According to the Convention for the Suppression of Unlawful Seizure of Aircraft, anyone who hijacks a civilian aircraft should be extradited or prosecuted “without exception whatsoever” (Art. 7) and be punished by “severe penalties” (Art. 2). But my father’s case has become an “exception”. For 47 years, the world has overlooked a cruel act of criminal savagery that has torn my family apart. Continue reading “New Call for Repatriation of KAL Abductees”

Son of KAL Hijacking Victim Advocates Tirelessly for Father’s Return

February 14, 2017: Today, we’re going to speak with Hwang In Cheol, whose father was kidnapped during the 1969 North Korean hijacking of Korean Airlines Flight YS-11. Thanks for coming in today. Can you start by telling us some basic information about the incident that separated you from your father?

“I was only two years old at the time. The domestic flight departed from Gangneung Airbase and was heading towards Gimpo Airport on December 11, 1969. It took off at 12:25 pm. Only 10 minutes after takeoff, a North Korean spy named Jo Chang Hui forcibly took control of the aircraft. The plane was rerouted to North Korea, and escorted by North Korean fighter planes….” Continue reading at Daily NK.

Abductees Remain Casualties of Nuclear Stand-off with North Korea

February 8, 2017: In 1969, Hwang In-cheol’s father was among the 47 passengers and crew aboard a Korea Air (KAL) airliner that was hijacked into North Korea. Most were released under intense international pressure, but 11 of them, including Hwang’s father, who was a journalist and outspoken critic of the then Kim Il Sung regime, were not allowed to return nor permitted to communicate with their families.

Continue reading “Abductees Remain Casualties of Nuclear Stand-off with North Korea”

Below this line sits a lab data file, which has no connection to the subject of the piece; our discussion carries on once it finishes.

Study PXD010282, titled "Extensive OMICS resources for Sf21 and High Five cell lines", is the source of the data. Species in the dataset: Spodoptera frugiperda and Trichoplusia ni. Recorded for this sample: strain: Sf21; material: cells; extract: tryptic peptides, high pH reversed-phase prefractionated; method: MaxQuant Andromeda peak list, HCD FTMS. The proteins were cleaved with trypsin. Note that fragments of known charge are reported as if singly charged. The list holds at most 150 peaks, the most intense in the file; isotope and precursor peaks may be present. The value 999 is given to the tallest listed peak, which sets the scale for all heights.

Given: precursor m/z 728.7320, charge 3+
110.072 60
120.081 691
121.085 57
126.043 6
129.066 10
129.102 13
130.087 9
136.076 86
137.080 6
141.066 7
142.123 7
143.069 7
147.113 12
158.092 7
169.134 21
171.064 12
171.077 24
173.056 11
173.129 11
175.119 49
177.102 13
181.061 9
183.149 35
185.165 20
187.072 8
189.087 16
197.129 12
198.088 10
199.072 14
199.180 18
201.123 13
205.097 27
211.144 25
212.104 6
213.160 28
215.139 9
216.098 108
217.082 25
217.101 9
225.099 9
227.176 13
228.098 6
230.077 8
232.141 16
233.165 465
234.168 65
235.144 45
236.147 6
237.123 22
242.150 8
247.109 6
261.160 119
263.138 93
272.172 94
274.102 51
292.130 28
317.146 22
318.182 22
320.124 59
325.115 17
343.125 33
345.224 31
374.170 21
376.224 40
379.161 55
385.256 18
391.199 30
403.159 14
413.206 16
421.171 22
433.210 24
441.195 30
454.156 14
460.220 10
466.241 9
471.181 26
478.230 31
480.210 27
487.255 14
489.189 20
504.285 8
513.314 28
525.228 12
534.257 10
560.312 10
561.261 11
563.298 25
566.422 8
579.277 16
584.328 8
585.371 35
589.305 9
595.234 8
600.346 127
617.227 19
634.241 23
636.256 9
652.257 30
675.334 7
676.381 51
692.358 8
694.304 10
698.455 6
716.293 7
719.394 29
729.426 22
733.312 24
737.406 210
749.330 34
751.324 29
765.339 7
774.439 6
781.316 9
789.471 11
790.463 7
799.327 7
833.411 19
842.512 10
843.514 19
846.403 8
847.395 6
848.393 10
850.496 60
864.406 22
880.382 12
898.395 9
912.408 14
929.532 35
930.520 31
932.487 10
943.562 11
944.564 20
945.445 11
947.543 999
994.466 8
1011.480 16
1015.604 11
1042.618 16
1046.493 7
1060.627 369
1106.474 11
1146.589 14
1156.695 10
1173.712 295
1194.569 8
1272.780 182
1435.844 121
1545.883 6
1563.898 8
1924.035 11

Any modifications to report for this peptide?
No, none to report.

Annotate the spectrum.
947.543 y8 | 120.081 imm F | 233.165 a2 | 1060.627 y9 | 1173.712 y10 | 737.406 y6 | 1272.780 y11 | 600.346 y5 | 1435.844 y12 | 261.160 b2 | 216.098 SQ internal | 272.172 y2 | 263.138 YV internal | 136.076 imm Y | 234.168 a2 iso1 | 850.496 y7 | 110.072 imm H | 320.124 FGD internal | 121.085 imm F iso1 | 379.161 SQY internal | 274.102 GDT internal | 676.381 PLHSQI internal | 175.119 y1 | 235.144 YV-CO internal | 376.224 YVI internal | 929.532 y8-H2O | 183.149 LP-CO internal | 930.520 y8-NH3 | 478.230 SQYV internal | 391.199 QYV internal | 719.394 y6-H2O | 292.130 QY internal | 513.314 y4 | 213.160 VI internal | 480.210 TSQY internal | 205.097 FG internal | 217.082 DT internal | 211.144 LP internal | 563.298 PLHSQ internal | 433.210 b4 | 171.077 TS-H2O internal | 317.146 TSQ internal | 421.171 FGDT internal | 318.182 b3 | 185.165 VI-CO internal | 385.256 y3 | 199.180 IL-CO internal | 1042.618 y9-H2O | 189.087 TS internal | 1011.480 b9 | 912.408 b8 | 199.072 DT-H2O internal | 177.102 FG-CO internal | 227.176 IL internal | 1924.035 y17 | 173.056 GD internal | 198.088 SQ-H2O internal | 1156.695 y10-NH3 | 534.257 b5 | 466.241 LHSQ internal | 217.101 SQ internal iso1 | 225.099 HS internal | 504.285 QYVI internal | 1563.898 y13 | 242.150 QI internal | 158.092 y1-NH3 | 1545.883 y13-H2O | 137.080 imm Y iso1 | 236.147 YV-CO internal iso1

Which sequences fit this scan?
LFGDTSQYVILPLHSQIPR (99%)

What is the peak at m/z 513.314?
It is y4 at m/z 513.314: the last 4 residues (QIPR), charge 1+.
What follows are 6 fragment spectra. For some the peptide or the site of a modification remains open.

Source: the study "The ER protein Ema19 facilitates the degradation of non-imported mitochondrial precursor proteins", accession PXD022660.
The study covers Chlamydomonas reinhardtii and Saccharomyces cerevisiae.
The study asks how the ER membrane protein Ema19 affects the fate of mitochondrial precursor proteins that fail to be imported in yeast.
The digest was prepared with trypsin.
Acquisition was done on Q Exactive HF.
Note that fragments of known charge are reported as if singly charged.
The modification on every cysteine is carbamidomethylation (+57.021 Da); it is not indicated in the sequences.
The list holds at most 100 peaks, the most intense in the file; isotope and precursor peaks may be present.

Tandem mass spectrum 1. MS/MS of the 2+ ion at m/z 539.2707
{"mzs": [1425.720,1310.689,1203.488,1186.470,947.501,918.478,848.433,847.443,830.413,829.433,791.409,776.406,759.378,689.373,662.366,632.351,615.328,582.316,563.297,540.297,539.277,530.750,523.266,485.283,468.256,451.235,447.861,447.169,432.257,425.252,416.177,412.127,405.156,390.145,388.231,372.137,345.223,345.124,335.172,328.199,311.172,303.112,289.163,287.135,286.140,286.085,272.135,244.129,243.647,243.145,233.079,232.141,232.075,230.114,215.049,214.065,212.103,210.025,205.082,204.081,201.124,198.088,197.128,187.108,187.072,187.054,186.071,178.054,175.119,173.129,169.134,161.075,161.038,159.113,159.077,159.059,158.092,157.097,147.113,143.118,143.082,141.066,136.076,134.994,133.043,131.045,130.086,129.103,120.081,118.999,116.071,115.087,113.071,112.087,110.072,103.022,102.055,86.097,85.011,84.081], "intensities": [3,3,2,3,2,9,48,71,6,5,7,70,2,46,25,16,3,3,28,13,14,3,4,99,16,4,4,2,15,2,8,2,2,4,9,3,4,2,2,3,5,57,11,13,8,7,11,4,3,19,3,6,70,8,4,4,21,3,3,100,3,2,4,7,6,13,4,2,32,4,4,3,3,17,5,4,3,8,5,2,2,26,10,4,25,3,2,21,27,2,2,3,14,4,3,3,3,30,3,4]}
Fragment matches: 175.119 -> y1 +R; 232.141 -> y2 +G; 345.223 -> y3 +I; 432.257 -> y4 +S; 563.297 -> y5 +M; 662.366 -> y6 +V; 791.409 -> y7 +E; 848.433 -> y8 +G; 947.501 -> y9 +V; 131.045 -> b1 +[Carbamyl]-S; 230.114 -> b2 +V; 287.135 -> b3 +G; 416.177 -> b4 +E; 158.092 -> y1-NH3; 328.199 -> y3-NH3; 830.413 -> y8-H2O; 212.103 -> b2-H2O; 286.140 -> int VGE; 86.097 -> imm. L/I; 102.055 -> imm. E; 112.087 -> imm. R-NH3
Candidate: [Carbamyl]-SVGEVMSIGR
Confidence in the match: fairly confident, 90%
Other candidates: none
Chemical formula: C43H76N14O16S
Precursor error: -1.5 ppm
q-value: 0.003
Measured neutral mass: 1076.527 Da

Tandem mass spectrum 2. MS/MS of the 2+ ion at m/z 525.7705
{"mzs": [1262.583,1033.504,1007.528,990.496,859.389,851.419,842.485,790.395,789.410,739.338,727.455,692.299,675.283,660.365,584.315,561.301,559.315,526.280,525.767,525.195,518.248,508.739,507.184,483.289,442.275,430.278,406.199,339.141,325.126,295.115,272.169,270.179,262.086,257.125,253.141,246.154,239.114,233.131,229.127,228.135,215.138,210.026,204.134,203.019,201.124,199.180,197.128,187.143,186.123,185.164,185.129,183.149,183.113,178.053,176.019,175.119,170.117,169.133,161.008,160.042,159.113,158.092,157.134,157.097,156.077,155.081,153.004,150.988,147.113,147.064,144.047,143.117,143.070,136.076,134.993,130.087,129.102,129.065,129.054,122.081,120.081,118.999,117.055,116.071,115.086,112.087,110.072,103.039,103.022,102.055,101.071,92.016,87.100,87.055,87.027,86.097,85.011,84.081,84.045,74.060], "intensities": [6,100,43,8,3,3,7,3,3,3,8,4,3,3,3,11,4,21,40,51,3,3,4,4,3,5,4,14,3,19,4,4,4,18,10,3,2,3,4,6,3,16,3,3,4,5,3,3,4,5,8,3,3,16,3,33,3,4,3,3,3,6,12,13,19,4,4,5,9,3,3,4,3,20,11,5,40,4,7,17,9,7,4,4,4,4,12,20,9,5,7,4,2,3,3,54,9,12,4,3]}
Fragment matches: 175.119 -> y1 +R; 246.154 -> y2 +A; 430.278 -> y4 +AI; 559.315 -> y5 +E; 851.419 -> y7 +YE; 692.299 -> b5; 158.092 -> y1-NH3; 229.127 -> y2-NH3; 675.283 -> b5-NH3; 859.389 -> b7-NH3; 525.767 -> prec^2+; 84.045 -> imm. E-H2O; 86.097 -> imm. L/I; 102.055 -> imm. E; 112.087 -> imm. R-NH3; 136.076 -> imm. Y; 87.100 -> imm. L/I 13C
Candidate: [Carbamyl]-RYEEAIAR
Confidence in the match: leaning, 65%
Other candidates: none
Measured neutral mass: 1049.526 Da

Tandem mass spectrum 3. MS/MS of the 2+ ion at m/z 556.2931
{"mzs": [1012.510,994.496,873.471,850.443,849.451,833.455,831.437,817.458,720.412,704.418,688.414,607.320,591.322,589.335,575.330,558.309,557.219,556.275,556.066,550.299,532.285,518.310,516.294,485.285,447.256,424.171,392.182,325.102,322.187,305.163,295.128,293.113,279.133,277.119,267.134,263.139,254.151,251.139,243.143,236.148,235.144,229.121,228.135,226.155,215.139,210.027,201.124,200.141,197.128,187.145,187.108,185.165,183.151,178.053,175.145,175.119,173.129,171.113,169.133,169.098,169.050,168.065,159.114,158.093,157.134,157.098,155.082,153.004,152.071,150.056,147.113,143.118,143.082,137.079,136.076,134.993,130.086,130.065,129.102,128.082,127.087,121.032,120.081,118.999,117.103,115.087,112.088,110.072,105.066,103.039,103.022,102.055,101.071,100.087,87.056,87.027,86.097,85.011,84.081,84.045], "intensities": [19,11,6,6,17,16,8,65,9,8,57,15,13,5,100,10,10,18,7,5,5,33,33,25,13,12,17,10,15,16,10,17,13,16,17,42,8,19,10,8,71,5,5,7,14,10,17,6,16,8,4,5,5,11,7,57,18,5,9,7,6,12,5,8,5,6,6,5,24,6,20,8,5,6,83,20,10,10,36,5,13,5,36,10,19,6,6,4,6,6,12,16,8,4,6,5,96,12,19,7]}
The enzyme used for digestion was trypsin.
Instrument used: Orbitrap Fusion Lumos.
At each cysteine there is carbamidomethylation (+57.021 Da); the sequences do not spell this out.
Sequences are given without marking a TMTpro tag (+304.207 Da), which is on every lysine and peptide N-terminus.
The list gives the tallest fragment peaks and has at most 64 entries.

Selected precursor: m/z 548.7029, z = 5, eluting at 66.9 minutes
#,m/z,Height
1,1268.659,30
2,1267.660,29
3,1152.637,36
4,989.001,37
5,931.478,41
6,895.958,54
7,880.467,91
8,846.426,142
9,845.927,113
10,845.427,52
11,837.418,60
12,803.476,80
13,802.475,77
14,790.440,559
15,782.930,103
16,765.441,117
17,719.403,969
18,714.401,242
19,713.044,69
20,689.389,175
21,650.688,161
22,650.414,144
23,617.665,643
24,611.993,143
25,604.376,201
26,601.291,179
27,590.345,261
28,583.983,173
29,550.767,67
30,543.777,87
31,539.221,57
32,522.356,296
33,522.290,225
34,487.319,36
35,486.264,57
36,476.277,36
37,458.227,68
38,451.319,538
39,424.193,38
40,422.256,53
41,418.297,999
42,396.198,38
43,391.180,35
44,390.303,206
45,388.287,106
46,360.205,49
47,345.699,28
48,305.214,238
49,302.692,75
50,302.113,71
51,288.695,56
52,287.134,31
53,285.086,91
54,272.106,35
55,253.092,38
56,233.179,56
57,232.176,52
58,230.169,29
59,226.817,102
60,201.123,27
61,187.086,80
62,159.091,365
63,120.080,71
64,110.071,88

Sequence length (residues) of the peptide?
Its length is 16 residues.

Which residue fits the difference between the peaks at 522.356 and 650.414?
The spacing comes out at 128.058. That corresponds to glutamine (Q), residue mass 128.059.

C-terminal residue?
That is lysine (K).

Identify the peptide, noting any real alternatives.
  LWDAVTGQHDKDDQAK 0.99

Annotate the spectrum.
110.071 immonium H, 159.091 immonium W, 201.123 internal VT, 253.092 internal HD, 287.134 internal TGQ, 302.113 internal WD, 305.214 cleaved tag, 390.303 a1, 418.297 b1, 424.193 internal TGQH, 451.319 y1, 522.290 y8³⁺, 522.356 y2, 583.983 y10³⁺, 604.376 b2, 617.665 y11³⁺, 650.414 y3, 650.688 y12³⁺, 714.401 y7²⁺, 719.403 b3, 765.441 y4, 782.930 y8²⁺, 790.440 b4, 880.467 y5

Torn Apart: The Human Rights Dimension of the Involuntary Separation of Korea Families

December 7, 2016: A new report, published today by the UN Human Rights Office of the High Commissioner (OHCHR), documents the experiences of families who have been separated since the 1950-1953 Korean War through displacement, forced disappearance and abductions, and as a result of those fleeing the Democratic People’s Republic of Korea (DPRK). The KAL hijacking and Mr. Hwang’s efforts to ensure the crime is not forgotten are mentioned on page 19, paragraph 49:

The story of Mr. Hwang In-chul, whose father was abducted in 1969, along with 50 other passengers and crew members of a Korean Air flight, remains among the best-known cases of proven post-war abductions by the authorities of the Democratic People’s Republic of Korea. Whereas 39 victims were returned to the Republic of Korea in 1970, all others remained disappeared, including Mr. Hwang’s father, a medical doctor, media technicians and four crew members.

According to witnesses, Mr. Hwang’s father, a journalist, had strongly resisted his abductors while being “re-educated” to embrace North Korean ideology, which may explain why he was not returned. A sequence of worldwide plane hijackings in the following months motivated a resolution by the Security Council “appeal[ing] to all parties concerned for the immediate release of all passengers and crews without exception.” Mr. Hwang stated that the incident was particularly traumatic for his family and his upbringing because “even if you are a victim, society looks down on you and you are considered a spy.”